The Lynn cottage had kitchen & dining room & 4 small bedrooms, with veranda in front, facing the Inlet.  The Lynn farm was a pretty place but Mrs. L. had to work it.  "Jock" as he was called (Scotch) was always drunk.  The two sons would not work; the two girls were too young.

The tide used to come right up to the cottage at high tide, all around it.  Once when Mrs. L. arrived there was a canoe tied to the veranda post.  Mrs. L. was a very neat & tidy woman and always kept the place so.  She was boss.  The girls had to scrub and clean.  And she was very religious.

She had a terrible time with her sons.  Always trouble when they were about.  Hugh's hanging was merely the end.  He was in the little one roomed jail at Moodyville several times.  She used to pay his fine & get him out.

She was over at New West. Exhibition once and they got her to open the Scotch dance, "Reel O'Tulloch".

Afterwards there was a rifle range near Lynn's.  Mrs. L. used to serve them meals.

Eldest son, Hugh, was hung.  Next, Tom, cut his throat, a suicide.

Three daughters: Janet; Mary (Mrs. Perry), 1500 block Charles St.; Maria (Mrs. Peters), Robson Street

* * * * *

Maria Peters - 1119 Nelson Streer (March 1, 1940)

Jock died intestate and his estate was tied up till Maria was 21.  When they sold the place they were well off.  Also got money from relative in Scotland. Maria got educated at a convent in New West, made quite a lot of money in property - owns Lynada Apts. (Lynn + ada from Canada)

'My father and mother were two excellent people.  I never saw my father drunk, although he took a drink occasionally.'

* * * * *

T.H. Calland says Edward Mahon bought DL 204 from Mrs. Lynn for $21,000 (she asked 65,000)

* * * * *

City Archives - Recollection of A.E. Beck, K.C.
"Some Old Time Murder Trials", Province, June 5/37

John Lynn, Royal Engineer (survey work, building Cariboo Road) settled at mouth of creek named after him.

Hugh, his son, after his death, drifted into bad ways, consorting with Indians and leading a trapper's life.  Expert rifle shot.  Early one morning he landed at Savary Island with an Indian woman.  He broke into and robbed a store on Savary Island.  Caught in the act by the owner and a friend - he shot and killed both.  Loaded stolen goods into his boat, set fire to store and eluded capture for several weeks.  Arrested while in camp on small island just S. of boundary line and taken to Victoria.  Tried in Vancouver before Mr. Justice Drake + jury with Hon. A. Richards, formerly Gov. B.C., as Crown Prosecutor.  A detective disguised as a hobo was putt into Lynn's cell and got admission of crime + hiding places of goods.  Goods were found there.  This evidence led to his conviction and hanging.

Museum and Archive Notes, near 31/31
"The Ecology of Savary Island" by R.S. Sherman

Jack Green, sole inhabitant 1892, an old crippled man living in a cabin on north shore near Green's Point (named after him).  Connected with his cabin was a log store and trading post.  Garden. 300 sheep, cattle, pigs, poultry.  1893 he and a visitor were murdered as they sat at a game of cards. pp. 4,5

* * * * *

Moodyville Tickler, Vol. 1, No. 1, July 20, 1878
"Tom Lynn Jr. is not yet 20 but weighs a ton."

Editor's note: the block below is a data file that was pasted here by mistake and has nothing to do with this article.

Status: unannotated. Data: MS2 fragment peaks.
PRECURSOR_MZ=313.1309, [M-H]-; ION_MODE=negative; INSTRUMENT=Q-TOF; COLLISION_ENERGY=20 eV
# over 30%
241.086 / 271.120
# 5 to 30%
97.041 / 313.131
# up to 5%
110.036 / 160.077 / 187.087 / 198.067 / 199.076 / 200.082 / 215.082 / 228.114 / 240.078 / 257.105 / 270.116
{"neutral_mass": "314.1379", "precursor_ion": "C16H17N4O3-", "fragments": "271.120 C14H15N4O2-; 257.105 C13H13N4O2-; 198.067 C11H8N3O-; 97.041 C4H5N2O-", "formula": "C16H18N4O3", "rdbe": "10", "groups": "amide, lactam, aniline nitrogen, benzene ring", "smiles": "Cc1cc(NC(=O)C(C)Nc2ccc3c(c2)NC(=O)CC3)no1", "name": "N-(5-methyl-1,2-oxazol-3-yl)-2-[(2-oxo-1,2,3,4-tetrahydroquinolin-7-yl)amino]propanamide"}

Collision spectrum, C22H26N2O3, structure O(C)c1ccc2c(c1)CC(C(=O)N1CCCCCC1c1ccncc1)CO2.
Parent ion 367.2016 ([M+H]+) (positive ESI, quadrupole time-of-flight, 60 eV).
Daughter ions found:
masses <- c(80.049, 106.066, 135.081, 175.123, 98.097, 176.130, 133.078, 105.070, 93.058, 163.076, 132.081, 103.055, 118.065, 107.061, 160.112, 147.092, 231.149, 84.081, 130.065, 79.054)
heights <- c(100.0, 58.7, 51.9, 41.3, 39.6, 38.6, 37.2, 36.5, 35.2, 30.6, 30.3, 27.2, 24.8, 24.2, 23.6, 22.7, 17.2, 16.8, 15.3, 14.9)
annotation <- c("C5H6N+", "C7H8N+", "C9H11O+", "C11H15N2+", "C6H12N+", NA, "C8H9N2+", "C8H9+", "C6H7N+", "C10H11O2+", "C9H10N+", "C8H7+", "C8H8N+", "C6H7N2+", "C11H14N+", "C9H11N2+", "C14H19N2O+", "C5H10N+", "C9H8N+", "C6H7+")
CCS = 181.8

July 30, 1945 - further interview with Mrs. Peters

Mrs. Maria Ellen Peters ("Linnada Apts.") 1459 Robson
born 1869, New West
2nd daughter of John Linn
born in Royal Engineer Barracks where Penitentiary is now

Father died April 18, 1876 at home of paralytic stroke, buried New Westminster (Masonic Cemetery?); taken to Victoria via New West for medical treatment, live a year or so afterwards - in bed - Dr. McInnis from New West attended him

Mother died June 10, 1907.
Married, Halifax, Aug. 11, 1857
Father was in British Army 17 years
Father born Edinburgh; Mother Scottish; nee Robertson

His name was John Linn.  The spelling Lynn just grew.  Brother and sister were college teachers at Edinburgh.

1869, April? - family moved to mouth of Creek afterward called Lynn after my father.  House was on waterfront and close to the creek.  At time of freshets boats were needed to get in house.

Father was a stonemason but here he had a logging camp up N. Arm, Burrard Inlet.  Several men working for him.  He did not have a dairy ranch, nor mother.  She had cattle - raised them for logging teams and market - after he died.  Hugh Burr on Seymour Ck. had dairy ranch (daughter living in New West)

Mother was a Florence Nightingale to the people of the village (Moodyville) - trail - by bridge over Creek.

Rifle Range (Dr. Bell-Irving) was put on her property.  Doesn't know about sale of property.

On Indian Reserve to East was their burial ground where bodies were put on platforms on trees.

Sister, Mrs. Macy has picture of father + his army discharge.  She "takes after" him - good natured and easy going.

Father had two sons and four daughters (all born in barracks, New West, except oldest Hugh, born at sea)

Mayor Keary asked mother to open New West bridge but she was ill in bed and couldn't go. 
[Tim's note: Mayor Keary was the son of a Royal Engineer as well.  Not sure what bridge that would be, but Mrs. L. obviously well thought of!]

My brother, Tom, was a captain on Burrard Inlet ferry and on tugboats.  Died of throat trouble when about 34.  Died 50 years ago.  About two years younger than Hugh.  Tom was presented with a silk hat by Mayor McLean for being the best looking man on Pacific Coast.  A very popular chap.
[Tim's note: "Throat trouble"! Compare to the earlier note that he committed suicide by cutting his throat!]

My father + mother were two excellent people.  I never saw father drunk although he sometimes drank.